The current situation of Thailand’s labor market is at a concerning turn, as per a recent report released by an authoritative agency. With the shadow of the COVID-19 pandemic gradually lifting, one might’ve been hopeful for a promising employment landscape. However, the reality paints a starkly different picture with new university graduates facing the possibility of accepting jobs below their qualifications or even starting with lesser incomes.
Despite the tangible progress in the pandemic-induced employment crisis, climbing out of the hole seems to be taking a slower pace in Thailand. The broad issue seems to revolve around a critical mismatch of qualifications, especially concerning university graduates, within the country’s labor market.
Some glaring statistics come from Thailand’s Board of Investment (BOI) figures showing a distinctly decreased demand for university graduates in 2022 compared to four years ago in 2018. The BOI statements reveal a bizarre trend: businesses hired nearly 95,566 employees in 2018, while the hiring figure relatively soared to 168,992 in 2022. Yet, in an ironic twist, the proportion of jobs secured by university graduates saw a drastic drop from accounting for 30.1% of total employment to a mere 17.2% last year.
Moreover, the job market for those graduating from vocational schools took a smaller hit, with job figures easing from 23.7% in 2018 to 22.5% in 2022. Ironically, secondary school graduates witnessed their employment gone up from 41.1% in 2018 to 57.3% in 2022.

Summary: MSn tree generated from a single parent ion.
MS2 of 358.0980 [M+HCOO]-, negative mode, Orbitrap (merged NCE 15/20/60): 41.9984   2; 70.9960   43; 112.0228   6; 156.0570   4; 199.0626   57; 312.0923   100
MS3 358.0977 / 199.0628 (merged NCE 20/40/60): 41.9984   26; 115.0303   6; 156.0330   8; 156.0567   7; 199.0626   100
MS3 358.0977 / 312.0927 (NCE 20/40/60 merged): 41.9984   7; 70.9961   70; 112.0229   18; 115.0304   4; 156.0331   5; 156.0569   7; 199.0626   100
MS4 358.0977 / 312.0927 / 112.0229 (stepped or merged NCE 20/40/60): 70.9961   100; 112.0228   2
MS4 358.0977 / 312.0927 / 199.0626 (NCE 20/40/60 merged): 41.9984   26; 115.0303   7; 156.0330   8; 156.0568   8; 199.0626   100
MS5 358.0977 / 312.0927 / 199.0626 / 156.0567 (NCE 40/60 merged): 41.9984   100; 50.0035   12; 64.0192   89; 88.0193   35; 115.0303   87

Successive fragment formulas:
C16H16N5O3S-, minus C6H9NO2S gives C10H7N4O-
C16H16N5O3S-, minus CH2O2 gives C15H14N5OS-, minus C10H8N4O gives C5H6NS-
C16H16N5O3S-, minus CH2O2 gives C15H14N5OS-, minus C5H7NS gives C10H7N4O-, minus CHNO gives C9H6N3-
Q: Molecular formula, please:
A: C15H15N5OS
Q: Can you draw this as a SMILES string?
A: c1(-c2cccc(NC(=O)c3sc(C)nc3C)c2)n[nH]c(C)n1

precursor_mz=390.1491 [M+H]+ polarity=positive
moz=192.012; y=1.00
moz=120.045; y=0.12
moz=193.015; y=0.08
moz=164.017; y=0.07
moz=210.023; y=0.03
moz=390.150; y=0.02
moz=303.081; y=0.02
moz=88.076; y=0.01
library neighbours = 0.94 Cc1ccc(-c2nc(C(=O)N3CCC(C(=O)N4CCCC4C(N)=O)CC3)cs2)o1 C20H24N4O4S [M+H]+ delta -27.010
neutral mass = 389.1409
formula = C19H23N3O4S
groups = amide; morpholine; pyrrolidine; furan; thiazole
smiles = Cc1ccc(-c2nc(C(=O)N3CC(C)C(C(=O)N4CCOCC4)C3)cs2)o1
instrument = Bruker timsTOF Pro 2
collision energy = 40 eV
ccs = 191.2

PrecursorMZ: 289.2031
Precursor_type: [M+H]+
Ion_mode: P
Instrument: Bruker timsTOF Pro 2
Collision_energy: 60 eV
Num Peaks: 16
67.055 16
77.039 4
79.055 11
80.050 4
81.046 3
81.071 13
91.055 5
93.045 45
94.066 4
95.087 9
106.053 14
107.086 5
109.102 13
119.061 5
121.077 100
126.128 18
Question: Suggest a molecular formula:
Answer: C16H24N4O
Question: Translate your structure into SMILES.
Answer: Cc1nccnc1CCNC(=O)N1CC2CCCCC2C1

In a similar vein, companies benefiting from the BOI privileges in the Eastern Economic Corridor (EEC) showed a preference for hiring individuals with lower levels of education. An astonishing 419 projects in the EEC found 52,322 individuals employed in 2022. A break-down of their educational qualifications presents a compelling picture:
- Secondary school graduates: 59.1%
- Vocational school graduates: 25.2%
- University graduates: 14.7%
This study also sheds light on the existence of a huge vacuum for job opportunities suited for individuals with secondary education, particularly in industries like automotive and automotive parts, electrical appliances, and electronics.
The educational division among workers in these industries are detailed below:
- Secondary school : Auto (63.9%), Electric appliances and Electronics (63.2%)
- Vocational school: Auto (22.5%), Electrical appliances and Electronics (23.6%)
- University: Auto (13.5%), Electrical appliances and Electronics (12.9%)
Interestingly, sectors like digital, agriculture, and food-processing have employed a higher number of university graduates. But there’s a stark imbalance in the number of enrolled students in different academic categories. For instance, in 2021, around 1.902 million students were registered in various universities compared to a significantly lesser 374,962 in vocational schools. Unfortunately, this can possibly result in a higher unemployment rate among university graduates, as per the report.